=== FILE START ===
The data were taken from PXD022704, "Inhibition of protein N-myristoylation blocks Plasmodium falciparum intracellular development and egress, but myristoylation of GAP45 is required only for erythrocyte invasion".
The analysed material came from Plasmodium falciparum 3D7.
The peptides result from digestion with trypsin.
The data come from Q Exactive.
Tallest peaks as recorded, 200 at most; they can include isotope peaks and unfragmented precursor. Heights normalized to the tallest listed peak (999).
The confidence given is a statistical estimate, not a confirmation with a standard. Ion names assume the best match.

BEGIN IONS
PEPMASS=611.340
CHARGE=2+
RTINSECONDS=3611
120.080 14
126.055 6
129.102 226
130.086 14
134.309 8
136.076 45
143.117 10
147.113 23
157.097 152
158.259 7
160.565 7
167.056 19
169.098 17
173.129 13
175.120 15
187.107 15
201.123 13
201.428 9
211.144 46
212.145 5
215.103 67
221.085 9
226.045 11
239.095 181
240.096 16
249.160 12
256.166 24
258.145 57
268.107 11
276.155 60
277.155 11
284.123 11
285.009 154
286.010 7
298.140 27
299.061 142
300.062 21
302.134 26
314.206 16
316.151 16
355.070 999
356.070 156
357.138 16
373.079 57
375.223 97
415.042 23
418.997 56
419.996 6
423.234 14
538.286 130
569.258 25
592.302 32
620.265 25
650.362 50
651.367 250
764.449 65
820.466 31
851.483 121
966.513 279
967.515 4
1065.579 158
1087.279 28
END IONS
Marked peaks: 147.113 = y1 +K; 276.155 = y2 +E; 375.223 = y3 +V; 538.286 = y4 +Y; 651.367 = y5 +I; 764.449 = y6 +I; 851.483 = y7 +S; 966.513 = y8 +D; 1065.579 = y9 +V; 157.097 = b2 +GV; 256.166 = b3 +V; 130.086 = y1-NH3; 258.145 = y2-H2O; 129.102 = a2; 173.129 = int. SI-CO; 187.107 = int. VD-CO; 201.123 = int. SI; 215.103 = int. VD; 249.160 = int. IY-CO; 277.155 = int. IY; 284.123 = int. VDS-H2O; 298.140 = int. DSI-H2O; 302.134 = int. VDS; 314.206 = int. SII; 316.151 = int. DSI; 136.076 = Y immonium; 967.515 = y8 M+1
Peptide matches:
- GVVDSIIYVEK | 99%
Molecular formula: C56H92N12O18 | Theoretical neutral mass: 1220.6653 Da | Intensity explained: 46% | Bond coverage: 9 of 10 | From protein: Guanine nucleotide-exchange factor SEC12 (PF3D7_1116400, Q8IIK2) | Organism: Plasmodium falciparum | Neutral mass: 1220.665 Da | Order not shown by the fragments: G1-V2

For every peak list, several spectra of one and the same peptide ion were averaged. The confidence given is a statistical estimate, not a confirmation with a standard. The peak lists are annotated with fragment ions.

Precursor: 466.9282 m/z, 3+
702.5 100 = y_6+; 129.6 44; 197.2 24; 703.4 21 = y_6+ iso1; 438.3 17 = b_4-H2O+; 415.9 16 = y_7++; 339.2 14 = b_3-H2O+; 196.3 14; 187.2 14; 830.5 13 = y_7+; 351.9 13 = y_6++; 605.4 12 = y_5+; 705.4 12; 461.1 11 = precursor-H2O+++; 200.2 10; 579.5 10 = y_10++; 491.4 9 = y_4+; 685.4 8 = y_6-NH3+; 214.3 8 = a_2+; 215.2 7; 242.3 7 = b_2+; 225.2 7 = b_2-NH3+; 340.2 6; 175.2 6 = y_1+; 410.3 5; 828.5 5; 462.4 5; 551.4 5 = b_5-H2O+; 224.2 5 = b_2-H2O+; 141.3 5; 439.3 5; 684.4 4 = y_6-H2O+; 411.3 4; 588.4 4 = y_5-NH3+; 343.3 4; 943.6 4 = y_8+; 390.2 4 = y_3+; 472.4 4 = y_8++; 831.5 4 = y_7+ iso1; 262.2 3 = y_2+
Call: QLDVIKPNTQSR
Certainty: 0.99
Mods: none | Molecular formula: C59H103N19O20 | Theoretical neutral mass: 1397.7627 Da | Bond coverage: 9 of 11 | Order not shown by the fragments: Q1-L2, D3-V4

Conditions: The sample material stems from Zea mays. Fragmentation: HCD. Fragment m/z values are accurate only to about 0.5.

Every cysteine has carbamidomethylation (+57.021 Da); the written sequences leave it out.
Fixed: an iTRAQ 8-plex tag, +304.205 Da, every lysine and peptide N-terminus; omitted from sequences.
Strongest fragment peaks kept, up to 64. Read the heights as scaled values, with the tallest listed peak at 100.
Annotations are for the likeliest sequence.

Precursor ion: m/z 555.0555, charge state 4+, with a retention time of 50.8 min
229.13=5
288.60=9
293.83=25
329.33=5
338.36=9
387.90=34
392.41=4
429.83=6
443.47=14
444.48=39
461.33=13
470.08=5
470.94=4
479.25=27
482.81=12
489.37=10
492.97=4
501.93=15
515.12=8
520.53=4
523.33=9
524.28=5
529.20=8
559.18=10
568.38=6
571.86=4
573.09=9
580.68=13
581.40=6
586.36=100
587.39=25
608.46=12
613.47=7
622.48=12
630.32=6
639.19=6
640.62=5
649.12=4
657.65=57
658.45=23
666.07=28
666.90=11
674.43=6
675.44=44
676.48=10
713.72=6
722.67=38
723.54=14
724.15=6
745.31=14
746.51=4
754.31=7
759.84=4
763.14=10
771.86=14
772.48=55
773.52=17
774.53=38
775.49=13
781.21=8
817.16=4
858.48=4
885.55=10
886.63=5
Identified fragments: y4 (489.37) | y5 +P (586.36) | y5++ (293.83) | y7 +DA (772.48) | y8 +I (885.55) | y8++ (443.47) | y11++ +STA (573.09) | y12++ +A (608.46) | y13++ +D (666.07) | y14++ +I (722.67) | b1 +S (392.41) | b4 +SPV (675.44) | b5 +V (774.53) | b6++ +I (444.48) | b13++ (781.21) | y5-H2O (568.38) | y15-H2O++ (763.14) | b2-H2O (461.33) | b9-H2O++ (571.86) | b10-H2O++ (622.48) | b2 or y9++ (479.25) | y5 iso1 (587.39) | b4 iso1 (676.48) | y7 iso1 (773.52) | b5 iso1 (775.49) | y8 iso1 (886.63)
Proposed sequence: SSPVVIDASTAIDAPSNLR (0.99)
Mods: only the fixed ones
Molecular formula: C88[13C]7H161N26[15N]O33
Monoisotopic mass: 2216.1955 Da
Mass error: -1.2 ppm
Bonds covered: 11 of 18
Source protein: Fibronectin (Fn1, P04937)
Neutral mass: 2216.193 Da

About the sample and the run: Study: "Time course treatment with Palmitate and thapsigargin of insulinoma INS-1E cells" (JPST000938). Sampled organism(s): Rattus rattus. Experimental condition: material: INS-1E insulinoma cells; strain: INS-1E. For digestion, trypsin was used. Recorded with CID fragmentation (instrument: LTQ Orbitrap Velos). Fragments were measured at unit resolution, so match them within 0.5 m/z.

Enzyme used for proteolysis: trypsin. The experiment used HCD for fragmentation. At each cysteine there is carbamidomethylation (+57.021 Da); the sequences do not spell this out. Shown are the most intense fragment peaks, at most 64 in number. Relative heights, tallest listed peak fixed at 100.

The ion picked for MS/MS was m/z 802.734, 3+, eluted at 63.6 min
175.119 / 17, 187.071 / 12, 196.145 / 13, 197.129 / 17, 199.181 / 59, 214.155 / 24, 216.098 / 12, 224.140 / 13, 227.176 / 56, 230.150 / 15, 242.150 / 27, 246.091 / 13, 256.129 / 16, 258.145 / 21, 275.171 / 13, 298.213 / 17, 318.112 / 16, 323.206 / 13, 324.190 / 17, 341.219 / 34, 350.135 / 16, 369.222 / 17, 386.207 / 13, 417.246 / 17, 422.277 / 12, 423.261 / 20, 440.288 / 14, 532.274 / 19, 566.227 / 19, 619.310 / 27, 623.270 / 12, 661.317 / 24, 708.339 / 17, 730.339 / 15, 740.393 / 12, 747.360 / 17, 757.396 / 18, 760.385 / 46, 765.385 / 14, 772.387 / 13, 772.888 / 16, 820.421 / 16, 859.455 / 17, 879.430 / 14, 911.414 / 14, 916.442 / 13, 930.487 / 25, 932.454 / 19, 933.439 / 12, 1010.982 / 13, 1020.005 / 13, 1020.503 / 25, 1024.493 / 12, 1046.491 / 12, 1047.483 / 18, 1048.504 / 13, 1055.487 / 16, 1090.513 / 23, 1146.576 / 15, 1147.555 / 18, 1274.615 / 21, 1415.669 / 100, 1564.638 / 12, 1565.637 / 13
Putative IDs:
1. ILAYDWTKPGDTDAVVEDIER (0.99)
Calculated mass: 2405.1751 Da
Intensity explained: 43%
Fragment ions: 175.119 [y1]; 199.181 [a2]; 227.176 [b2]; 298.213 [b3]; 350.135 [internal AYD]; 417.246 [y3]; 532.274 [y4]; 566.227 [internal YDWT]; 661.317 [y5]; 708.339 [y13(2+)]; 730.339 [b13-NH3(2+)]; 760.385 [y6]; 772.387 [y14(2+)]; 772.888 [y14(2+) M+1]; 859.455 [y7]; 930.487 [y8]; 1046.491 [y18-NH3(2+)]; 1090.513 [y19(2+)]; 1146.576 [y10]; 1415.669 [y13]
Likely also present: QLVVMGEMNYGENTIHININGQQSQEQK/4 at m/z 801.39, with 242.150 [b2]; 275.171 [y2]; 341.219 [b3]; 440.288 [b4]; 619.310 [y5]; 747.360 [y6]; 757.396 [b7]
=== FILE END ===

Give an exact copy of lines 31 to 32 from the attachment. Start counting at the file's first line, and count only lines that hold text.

215.103 67
221.085 9